Shading the hundreds chart was an instructive visual

representation of the coin values.

The teacher’s role

The SMART Board technology facilitated the

teacher’s ability to give students opportunities to

show multiple ways to count change. Important

teacher tactics included allowing students to display different solution paths on the SMART Board

simultaneously, asking students to compare different thinking strategies for making compatible numbers, and initiating productive discussion on efficient change-counting strategies. Simultaneously

displaying multiple student solutions allowed students to compare and make some important generalizations about counting coins. For example, when

given the coins (a quarter, dime, dime, and nickel),

one student shared, “I count the quarter first and

then the nickel to get to thirty cents [and] then add

the two dimes to get to fifty cents.” Another student

said, “It is easier for me to add the quarter, then the

two dimes to go from twenty-five, thirty-five, fortyfive cents, [and] then add the nickel to get to fifty

cents.” Many students began to adapt their thinking

and model the strategies shared in class that made

it easier to skip-count money. The task also allowed

them to discover ways to compose and decompose

numbers using different coin combinations.

Equity and access

for diverse learners

Technology enhanced students’ learning by allowing

diverse learners to understand the concept through

multiple representations. Students recorded the

numeric value right next to the coins as they counted

change on the hundreds chart, thereby allowing

the visual representations to be closely tied to the

numeric representations. For some English Language

Learners, being able to write words such as quarter,

dime, nickel, and penny next to the coin gave them

better access to the lesson. The technology features

allowed for better communication, problem solving,

reasoning, and connections among concepts. In fact,

Teaching Children Mathematics / November 2008

the dual representations of the coins and the

hundreds chart allowed for some highability students to engage in more challenging tasks. By using the hundreds

chart and counting on, these students

used the tools to determine how

much change one should get back

if one pays with a dollar bill. For

example, the cost of a candy bar is

sixty-eight cents. The child counts on,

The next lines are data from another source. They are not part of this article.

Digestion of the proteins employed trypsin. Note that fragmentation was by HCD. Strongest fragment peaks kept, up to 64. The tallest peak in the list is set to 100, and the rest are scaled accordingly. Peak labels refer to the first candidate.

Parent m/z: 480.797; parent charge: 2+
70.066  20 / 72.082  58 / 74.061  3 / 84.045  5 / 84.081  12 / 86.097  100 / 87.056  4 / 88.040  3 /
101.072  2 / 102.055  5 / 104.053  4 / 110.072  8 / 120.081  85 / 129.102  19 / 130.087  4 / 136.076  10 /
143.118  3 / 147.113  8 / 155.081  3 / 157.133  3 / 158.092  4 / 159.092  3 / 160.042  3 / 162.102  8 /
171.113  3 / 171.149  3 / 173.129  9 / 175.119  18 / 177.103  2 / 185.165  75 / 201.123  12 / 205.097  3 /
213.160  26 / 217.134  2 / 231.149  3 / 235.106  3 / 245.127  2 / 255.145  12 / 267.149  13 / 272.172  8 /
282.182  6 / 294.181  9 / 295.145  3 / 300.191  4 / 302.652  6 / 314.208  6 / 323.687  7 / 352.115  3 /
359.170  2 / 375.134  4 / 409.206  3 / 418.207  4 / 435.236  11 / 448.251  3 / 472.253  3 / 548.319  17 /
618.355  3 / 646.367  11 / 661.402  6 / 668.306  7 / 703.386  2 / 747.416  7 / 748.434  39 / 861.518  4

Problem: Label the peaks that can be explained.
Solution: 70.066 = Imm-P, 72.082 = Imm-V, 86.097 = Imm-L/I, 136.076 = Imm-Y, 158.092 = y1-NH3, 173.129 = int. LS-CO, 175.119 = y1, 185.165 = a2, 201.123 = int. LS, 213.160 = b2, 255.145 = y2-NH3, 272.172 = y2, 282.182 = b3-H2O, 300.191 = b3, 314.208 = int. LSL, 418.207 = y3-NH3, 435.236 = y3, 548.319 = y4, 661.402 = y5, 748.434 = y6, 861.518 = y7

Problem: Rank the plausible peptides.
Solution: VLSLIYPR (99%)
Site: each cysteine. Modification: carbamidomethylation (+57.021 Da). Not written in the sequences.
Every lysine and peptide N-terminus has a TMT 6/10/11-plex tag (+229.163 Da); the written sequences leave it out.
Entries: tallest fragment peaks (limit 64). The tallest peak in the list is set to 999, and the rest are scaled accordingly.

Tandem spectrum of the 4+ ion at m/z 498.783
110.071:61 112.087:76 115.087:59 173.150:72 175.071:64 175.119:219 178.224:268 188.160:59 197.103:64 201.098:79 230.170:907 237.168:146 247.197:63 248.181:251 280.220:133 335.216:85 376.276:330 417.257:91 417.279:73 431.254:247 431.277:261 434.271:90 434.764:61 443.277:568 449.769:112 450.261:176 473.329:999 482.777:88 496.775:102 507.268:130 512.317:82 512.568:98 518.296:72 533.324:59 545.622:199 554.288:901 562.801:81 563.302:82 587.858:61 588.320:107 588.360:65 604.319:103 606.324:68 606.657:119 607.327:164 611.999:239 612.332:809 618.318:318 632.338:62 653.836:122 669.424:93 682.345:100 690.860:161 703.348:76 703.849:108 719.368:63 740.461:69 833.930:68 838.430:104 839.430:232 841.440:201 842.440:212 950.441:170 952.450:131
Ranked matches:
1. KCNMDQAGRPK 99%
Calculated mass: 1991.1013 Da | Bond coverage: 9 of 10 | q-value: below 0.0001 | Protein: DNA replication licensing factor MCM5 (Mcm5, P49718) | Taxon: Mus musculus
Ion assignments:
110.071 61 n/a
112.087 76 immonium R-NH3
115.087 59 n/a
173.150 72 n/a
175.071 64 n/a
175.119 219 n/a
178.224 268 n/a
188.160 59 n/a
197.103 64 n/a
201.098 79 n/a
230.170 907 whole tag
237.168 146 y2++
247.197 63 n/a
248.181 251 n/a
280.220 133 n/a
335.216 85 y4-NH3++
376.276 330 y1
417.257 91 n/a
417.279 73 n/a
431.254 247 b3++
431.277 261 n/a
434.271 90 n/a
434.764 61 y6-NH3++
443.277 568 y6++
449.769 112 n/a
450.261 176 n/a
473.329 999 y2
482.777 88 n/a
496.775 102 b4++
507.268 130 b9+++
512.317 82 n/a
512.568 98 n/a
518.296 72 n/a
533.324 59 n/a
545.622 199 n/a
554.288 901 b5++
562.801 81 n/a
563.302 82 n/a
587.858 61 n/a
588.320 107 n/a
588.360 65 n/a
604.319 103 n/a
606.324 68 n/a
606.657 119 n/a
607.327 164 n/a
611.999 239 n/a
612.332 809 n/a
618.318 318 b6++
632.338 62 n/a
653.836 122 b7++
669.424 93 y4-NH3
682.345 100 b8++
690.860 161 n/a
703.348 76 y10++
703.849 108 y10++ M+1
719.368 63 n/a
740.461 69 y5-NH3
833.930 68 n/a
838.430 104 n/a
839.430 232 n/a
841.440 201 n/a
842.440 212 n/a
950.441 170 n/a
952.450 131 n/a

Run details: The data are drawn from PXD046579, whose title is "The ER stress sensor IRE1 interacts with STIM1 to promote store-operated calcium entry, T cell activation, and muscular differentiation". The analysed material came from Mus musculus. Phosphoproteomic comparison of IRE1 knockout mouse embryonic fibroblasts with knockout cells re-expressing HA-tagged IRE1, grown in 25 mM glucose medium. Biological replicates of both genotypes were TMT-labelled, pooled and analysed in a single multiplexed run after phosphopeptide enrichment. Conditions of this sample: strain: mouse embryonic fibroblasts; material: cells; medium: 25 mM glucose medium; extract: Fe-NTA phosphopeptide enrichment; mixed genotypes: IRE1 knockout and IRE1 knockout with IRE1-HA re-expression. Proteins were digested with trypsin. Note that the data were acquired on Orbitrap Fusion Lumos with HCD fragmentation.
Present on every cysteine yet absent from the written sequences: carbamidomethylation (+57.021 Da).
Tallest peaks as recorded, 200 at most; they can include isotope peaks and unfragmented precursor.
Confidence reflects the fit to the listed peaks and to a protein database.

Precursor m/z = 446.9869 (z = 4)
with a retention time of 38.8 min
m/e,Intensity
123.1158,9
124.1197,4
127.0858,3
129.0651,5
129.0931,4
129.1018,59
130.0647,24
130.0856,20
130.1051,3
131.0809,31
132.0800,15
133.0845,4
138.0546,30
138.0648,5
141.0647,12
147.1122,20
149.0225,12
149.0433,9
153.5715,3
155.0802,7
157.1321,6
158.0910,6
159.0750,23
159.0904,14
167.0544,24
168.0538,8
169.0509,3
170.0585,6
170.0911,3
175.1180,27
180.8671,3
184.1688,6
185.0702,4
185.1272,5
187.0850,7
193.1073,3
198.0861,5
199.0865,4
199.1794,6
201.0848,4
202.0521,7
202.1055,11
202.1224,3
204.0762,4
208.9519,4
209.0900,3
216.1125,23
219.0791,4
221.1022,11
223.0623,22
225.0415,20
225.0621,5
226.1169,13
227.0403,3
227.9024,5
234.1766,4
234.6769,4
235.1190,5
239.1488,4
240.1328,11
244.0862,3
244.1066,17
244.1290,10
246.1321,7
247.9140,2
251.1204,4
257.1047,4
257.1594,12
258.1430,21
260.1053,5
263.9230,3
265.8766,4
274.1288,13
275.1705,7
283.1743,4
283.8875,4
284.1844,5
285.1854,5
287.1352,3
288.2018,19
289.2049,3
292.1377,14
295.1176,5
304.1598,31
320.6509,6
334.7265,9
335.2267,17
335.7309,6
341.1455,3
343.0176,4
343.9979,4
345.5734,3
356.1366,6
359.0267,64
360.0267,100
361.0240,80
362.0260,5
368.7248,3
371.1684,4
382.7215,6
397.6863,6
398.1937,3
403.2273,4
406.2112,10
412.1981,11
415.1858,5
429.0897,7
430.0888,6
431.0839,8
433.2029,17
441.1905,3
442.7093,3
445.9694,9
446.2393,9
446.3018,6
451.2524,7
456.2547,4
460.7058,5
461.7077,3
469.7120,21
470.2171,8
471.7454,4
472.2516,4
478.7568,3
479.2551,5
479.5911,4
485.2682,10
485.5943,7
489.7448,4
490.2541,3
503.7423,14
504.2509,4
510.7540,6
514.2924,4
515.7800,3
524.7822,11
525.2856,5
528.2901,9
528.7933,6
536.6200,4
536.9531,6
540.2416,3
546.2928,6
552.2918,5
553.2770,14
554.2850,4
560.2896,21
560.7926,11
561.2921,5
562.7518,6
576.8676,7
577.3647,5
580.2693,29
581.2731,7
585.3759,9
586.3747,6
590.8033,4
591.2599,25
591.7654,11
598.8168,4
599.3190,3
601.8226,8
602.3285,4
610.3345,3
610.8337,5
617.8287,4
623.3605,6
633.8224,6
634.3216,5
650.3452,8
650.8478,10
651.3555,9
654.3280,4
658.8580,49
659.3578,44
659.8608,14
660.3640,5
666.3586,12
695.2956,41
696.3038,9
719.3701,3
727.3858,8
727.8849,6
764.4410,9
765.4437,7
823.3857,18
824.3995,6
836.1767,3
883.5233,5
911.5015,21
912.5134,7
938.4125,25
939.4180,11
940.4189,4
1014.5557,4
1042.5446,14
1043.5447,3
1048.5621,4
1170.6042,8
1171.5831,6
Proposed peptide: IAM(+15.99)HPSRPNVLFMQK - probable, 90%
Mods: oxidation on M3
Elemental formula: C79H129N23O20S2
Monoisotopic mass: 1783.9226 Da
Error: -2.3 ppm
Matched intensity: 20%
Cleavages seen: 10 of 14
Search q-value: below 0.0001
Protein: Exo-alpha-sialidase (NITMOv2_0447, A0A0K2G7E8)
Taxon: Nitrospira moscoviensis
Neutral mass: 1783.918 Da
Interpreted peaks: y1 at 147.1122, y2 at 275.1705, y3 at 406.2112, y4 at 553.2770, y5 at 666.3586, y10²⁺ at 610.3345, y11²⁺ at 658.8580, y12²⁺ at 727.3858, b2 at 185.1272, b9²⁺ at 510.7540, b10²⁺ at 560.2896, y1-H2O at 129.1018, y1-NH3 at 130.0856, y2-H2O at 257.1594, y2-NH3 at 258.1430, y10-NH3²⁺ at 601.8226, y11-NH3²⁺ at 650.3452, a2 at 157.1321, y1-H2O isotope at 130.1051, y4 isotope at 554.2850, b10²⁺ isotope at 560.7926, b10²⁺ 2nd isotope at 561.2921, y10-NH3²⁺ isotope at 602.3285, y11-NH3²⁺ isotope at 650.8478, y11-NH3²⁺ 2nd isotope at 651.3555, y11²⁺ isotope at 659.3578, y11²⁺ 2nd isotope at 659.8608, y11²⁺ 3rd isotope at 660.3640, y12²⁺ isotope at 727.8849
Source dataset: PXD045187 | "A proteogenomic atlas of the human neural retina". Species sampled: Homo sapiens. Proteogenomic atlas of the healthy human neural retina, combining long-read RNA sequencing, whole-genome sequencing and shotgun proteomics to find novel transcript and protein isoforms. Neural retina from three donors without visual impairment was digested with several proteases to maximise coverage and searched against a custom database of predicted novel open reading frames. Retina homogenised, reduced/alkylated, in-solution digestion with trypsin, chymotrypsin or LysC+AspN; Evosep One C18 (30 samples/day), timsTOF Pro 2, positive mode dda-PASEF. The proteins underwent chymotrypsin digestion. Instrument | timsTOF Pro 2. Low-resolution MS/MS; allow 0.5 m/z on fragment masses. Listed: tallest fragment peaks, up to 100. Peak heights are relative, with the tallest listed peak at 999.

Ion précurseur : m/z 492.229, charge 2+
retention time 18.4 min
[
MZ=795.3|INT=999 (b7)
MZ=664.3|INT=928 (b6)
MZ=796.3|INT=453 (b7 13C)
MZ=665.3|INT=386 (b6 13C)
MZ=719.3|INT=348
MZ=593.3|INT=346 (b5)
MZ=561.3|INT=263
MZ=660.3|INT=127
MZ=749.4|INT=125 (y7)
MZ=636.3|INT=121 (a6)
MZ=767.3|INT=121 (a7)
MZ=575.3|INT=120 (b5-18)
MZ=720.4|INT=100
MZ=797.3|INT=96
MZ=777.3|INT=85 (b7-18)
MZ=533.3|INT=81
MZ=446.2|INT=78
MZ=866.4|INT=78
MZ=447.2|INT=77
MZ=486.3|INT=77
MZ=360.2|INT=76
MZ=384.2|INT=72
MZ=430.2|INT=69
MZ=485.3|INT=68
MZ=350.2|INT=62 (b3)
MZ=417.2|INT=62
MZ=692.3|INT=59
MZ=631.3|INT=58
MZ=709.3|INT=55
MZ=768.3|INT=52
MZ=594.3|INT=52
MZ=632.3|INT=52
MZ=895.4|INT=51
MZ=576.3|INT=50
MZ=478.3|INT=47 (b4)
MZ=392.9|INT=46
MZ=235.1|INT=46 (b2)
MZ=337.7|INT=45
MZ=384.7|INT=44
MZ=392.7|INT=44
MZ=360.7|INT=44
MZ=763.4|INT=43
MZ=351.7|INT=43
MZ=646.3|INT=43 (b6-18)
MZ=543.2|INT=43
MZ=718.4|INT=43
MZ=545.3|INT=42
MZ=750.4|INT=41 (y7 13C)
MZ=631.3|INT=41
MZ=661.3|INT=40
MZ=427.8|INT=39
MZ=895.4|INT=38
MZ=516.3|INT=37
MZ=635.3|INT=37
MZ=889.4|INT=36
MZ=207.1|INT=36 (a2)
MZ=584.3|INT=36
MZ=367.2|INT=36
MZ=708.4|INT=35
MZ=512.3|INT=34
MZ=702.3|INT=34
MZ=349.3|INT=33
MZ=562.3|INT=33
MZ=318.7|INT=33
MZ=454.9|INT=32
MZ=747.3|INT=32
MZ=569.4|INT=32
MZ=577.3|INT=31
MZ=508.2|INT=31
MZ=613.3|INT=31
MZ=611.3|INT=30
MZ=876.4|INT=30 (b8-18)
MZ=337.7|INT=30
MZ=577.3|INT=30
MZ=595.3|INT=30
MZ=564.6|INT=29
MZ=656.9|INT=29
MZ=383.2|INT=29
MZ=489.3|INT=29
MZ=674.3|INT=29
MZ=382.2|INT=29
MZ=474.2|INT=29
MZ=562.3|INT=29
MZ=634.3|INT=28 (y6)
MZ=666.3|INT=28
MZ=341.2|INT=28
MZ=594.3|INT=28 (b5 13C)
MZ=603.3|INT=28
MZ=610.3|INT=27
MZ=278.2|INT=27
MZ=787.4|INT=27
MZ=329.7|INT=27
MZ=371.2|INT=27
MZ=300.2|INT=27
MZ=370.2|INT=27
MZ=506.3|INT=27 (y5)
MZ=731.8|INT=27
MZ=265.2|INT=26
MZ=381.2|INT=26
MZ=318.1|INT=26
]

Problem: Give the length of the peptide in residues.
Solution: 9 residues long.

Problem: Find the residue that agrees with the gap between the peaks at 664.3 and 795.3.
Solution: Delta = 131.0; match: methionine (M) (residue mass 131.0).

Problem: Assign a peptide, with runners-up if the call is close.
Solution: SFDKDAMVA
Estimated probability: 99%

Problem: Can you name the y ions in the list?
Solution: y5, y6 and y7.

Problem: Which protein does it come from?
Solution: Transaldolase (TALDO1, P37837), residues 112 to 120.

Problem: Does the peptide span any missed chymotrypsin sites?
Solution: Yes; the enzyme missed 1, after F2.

“Sixty-nine, seventy,” using pennies and

then counts on, “Eighty, ninety, one hundred,” using

three dimes; the total is thirty-two cents in change.

Having multiple tasks embedded within each task

also allowed for differentiation in instruction.

Exploring Equivalent Fractions

The lesson objectives for the fourth-grade fractions

lesson were to rename fractions and find equivalent fractions; the subsequent lesson focused on

using models to add and subtract fractions with

unlike denominators. The virtual manipulatives

called Fraction Equivalence, found on the National

Library of Virtual Manipulatives Web site, allowed

students to explore the relationship between equivalent fractions. On the Fraction Equivalence applet,

students were presented with a partially shaded

circle or square and the fraction symbol. They were

directed to “find a new name for this fraction by

using the arrow buttons to set the number of pieces.

Enter the new name and check your answer.” To do

this, students clicked on arrow buttons below the

whole unit, which changed the number of parts.

When students had an equivalent fraction, all lines

turned red. When a common denominator was identified, students typed the names of the equivalent

fractions into the appropriate boxes. They checked

their answers by clicking the “Check” button.

Each step of the way, the pictures were linked to

numeric symbols that dynamically changed with

the students’ moves (see fig. 4a). To help explore

the relationship between equivalent fractions, the

applet prompted students to find several equivalent

fractions. This applet was specifically designed

to develop the concept of renaming fractions.

Although constrained to one specific objective,

the tool allowed for more exploration than do